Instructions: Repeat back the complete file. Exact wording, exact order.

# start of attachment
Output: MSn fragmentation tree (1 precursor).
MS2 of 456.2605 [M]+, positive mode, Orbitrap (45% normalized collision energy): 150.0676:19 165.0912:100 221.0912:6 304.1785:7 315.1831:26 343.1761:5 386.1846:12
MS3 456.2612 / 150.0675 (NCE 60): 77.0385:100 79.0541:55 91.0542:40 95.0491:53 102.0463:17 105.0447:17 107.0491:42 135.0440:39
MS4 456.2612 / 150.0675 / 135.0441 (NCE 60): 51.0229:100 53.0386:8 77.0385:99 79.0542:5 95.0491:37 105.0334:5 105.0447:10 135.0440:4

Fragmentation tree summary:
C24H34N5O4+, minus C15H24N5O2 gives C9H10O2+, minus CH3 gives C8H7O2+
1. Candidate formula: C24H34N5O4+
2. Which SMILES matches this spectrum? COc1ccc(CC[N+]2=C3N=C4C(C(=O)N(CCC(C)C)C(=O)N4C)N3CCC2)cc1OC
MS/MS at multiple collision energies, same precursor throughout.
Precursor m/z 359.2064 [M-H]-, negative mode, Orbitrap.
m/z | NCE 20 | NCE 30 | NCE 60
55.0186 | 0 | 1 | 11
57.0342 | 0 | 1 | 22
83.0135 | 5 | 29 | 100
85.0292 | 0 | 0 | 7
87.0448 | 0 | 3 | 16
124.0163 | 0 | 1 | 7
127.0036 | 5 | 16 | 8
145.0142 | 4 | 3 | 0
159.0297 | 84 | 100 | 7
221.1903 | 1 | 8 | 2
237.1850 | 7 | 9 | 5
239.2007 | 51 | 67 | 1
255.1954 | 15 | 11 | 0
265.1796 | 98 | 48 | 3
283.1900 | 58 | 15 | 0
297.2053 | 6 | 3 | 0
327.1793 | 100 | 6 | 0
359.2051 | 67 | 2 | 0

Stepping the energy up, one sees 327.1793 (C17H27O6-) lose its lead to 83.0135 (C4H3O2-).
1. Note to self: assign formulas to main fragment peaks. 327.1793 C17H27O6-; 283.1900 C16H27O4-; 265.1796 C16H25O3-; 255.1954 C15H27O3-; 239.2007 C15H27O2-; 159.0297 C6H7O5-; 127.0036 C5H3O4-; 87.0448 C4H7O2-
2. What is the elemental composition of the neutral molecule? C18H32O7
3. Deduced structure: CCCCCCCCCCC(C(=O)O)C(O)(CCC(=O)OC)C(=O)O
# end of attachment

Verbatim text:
Output: MSn fragmentation tree (1 precursor).
MS2 of 456.2605 [M]+, positive mode, Orbitrap (45% normalized collision energy): 150.0676:19 165.0912:100 221.0912:6 304.1785:7 315.1831:26 343.1761:5 386.1846:12
MS3 456.2612 / 150.0675 (NCE 60): 77.0385:100 79.0541:55 91.0542:40 95.0491:53 102.0463:17 105.0447:17 107.0491:42 135.0440:39
MS4 456.2612 / 150.0675 / 135.0441 (NCE 60): 51.0229:100 53.0386:8 77.0385:99 79.0542:5 95.0491:37 105.0334:5 105.0447:10 135.0440:4

Fragmentation tree summary:
C24H34N5O4+, minus C15H24N5O2 gives C9H10O2+, minus CH3 gives C8H7O2+
1. Candidate formula: C24H34N5O4+
2. Which SMILES matches this spectrum? COc1ccc(CC[N+]2=C3N=C4C(C(=O)N(CCC(C)C)C(=O)N4C)N3CCC2)cc1OC
MS/MS at multiple collision energies, same precursor throughout.
Precursor m/z 359.2064 [M-H]-, negative mode, Orbitrap.
m/z | NCE 20 | NCE 30 | NCE 60
55.0186 | 0 | 1 | 11
57.0342 | 0 | 1 | 22
83.0135 | 5 | 29 | 100
85.0292 | 0 | 0 | 7
87.0448 | 0 | 3 | 16
124.0163 | 0 | 1 | 7
127.0036 | 5 | 16 | 8
145.0142 | 4 | 3 | 0
159.0297 | 84 | 100 | 7
221.1903 | 1 | 8 | 2
237.1850 | 7 | 9 | 5
239.2007 | 51 | 67 | 1
255.1954 | 15 | 11 | 0
265.1796 | 98 | 48 | 3
283.1900 | 58 | 15 | 0
297.2053 | 6 | 3 | 0
327.1793 | 100 | 6 | 0
359.2051 | 67 | 2 | 0

Stepping the energy up, one sees 327.1793 (C17H27O6-) lose its lead to 83.0135 (C4H3O2-).
1. Note to self: assign formulas to main fragment peaks. 327.1793 C17H27O6-; 283.1900 C16H27O4-; 265.1796 C16H25O3-; 255.1954 C15H27O3-; 239.2007 C15H27O2-; 159.0297 C6H7O5-; 127.0036 C5H3O4-; 87.0448 C4H7O2-
2. What is the elemental composition of the neutral molecule? C18H32O7
3. Deduced structure: CCCCCCCCCCC(C(=O)O)C(O)(CCC(=O)OC)C(=O)O